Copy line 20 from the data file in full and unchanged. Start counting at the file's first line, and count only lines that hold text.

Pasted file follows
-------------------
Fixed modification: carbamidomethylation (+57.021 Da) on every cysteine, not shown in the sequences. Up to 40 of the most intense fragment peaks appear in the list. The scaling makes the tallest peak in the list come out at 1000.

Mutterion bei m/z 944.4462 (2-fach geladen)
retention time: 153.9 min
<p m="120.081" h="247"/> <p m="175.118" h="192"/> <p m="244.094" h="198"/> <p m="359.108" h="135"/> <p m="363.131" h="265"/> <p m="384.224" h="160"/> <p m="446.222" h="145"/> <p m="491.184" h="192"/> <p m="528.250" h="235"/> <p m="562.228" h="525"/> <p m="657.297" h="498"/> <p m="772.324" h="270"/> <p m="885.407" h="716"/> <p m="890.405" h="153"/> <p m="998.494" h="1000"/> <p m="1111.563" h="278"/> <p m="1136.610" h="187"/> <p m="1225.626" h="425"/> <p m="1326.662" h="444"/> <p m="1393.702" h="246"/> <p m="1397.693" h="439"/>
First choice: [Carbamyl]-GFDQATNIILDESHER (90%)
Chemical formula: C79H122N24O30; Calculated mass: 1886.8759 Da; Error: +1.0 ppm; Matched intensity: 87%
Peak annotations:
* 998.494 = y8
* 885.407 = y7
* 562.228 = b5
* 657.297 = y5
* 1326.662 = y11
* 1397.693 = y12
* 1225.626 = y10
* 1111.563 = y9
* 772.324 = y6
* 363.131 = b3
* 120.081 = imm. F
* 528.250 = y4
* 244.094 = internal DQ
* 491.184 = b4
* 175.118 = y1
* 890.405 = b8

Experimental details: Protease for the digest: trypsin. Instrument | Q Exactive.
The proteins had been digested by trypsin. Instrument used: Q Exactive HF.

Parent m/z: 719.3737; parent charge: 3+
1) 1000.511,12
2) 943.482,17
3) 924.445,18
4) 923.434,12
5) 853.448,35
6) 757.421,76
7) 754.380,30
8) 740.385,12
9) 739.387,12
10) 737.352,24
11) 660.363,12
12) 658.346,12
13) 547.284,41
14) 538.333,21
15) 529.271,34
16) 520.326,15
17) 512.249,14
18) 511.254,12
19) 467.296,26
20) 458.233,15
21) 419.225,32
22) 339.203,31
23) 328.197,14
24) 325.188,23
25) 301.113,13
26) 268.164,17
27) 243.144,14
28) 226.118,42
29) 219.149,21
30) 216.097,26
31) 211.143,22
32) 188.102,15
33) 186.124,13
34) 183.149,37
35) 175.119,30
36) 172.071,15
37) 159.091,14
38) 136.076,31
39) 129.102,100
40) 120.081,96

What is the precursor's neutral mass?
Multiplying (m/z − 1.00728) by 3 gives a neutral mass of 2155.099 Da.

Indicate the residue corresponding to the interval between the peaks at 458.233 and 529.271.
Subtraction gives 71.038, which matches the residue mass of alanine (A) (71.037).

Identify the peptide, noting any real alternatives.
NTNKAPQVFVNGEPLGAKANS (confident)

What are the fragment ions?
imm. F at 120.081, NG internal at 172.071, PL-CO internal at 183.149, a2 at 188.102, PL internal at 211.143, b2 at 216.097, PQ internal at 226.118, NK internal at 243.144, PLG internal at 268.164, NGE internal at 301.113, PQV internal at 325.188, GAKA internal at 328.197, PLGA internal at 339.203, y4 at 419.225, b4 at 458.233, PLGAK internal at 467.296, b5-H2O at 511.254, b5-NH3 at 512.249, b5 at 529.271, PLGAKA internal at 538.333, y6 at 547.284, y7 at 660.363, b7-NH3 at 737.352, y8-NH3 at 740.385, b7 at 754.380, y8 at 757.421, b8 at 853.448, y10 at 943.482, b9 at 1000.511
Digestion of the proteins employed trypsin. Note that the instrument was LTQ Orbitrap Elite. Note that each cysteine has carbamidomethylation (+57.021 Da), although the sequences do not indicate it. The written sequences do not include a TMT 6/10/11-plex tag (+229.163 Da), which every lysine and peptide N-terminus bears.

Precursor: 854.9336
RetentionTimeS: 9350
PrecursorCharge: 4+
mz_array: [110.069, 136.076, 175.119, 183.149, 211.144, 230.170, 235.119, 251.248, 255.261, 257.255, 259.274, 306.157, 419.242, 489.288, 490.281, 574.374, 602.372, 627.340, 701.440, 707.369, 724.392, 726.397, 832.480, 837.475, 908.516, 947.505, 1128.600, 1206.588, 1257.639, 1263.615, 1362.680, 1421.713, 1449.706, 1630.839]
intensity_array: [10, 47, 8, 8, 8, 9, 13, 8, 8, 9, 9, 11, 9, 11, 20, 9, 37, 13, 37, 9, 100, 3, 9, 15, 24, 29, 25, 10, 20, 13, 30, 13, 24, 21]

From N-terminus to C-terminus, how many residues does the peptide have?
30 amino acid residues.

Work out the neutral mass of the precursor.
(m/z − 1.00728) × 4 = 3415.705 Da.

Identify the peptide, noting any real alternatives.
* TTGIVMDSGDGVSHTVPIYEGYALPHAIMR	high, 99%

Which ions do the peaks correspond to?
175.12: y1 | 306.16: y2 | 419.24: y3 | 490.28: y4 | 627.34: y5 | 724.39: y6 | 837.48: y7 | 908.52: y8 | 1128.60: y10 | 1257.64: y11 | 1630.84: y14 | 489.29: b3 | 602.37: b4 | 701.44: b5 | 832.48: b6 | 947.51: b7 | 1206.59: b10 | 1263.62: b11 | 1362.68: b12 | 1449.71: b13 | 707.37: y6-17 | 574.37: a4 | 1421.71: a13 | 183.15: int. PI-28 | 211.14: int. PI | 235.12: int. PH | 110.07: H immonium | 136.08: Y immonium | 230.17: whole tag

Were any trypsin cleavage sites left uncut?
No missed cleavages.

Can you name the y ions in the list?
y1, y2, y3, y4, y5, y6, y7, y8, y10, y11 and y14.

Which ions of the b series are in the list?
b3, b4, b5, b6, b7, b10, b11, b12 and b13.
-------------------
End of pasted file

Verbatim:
* 244.094 = internal DQ